Startup Co. Recruits Beneficial Microbes to Boost Stress Tolerance in Crops
June 17, 2013 | Noelle Swan
Have you ever wondered how some plants are able to endure the most extreme conditions from the hot springs of Yellowstone National Park to the high altitudes of Mt. Everest? It turns out that many of these plants likely owe their survival to symbiotic fungi that make themselves at home within the plants tissues. Microbiologist Russell (Rusty) Rodriguez and geneticist Regina Redman of Adaptive Symbiotic Technologies in Seattle, Washington are trying to foster similar relationships between fungus and plants in agriculture in hopes of improving drought and salinity tolerance, promoting temperature resistance, and boosting nutrient content.
The husband and wife team first discovered a symbiotic relationship between a fungus and a plant by chance while studying plants that grow in different soils in Yellowstone National Park in the 1990s. Rodriguez was collecting data for the U. S. Geological Survey where he worked as a principle investigator and microbiologist. Redman was conducting her own research while working as a research professor in the State University of Montana’s microbiology department.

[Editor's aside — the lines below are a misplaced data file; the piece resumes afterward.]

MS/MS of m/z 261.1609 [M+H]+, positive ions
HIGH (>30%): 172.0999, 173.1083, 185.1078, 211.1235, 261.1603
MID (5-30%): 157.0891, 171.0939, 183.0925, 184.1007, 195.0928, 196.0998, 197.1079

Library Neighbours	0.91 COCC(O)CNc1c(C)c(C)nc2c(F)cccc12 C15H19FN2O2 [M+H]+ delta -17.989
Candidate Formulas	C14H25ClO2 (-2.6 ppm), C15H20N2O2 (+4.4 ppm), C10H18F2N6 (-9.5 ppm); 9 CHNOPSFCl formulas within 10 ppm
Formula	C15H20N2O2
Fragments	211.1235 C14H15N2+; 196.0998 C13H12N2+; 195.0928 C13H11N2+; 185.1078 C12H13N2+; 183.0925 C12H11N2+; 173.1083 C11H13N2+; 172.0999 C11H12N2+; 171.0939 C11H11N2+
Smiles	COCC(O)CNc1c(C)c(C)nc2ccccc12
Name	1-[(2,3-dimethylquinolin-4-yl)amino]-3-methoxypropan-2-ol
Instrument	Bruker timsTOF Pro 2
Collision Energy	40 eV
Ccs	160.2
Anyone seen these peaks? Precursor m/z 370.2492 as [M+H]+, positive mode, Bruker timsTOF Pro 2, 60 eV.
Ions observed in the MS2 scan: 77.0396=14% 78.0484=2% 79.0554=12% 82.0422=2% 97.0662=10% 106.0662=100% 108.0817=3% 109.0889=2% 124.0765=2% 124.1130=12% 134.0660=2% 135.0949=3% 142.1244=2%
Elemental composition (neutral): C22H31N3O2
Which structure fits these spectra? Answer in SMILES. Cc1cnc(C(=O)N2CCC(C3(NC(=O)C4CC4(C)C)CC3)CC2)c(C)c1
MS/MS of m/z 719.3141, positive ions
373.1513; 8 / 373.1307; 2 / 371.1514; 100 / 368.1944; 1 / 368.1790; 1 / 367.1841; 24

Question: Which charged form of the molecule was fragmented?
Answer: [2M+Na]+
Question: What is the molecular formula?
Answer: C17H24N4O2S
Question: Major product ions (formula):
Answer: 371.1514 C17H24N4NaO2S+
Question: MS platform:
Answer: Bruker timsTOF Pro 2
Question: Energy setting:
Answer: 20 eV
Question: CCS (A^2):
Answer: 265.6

The two became fascinated by the plants that grew around Yellowstone’s hot springs in soils that reach temperatures upwards of 140 degrees Fahrenheit. When they started looking more closely at the plants, they assumed they would find a genetic adaptation. “All ecology and developmental evolutionary theory told us that those plants were there because the plants made adjustments in their own genomes to accommodate for the stresses they endured,” Rodriguez said.
Instead, they found that these plants ability to survive in seemingly inhospitable conditions was the result of a symbiotic relationship with a particular type of fungus. It turned out that the same fungus had colonized each of the plants they examined. When Rodriguez and Redman removed the fungus, the plants quickly succumbed to the heat. It appeared that the existence of the fungus within the plant tissue actually enabled the plants to withstand the extreme temperatures.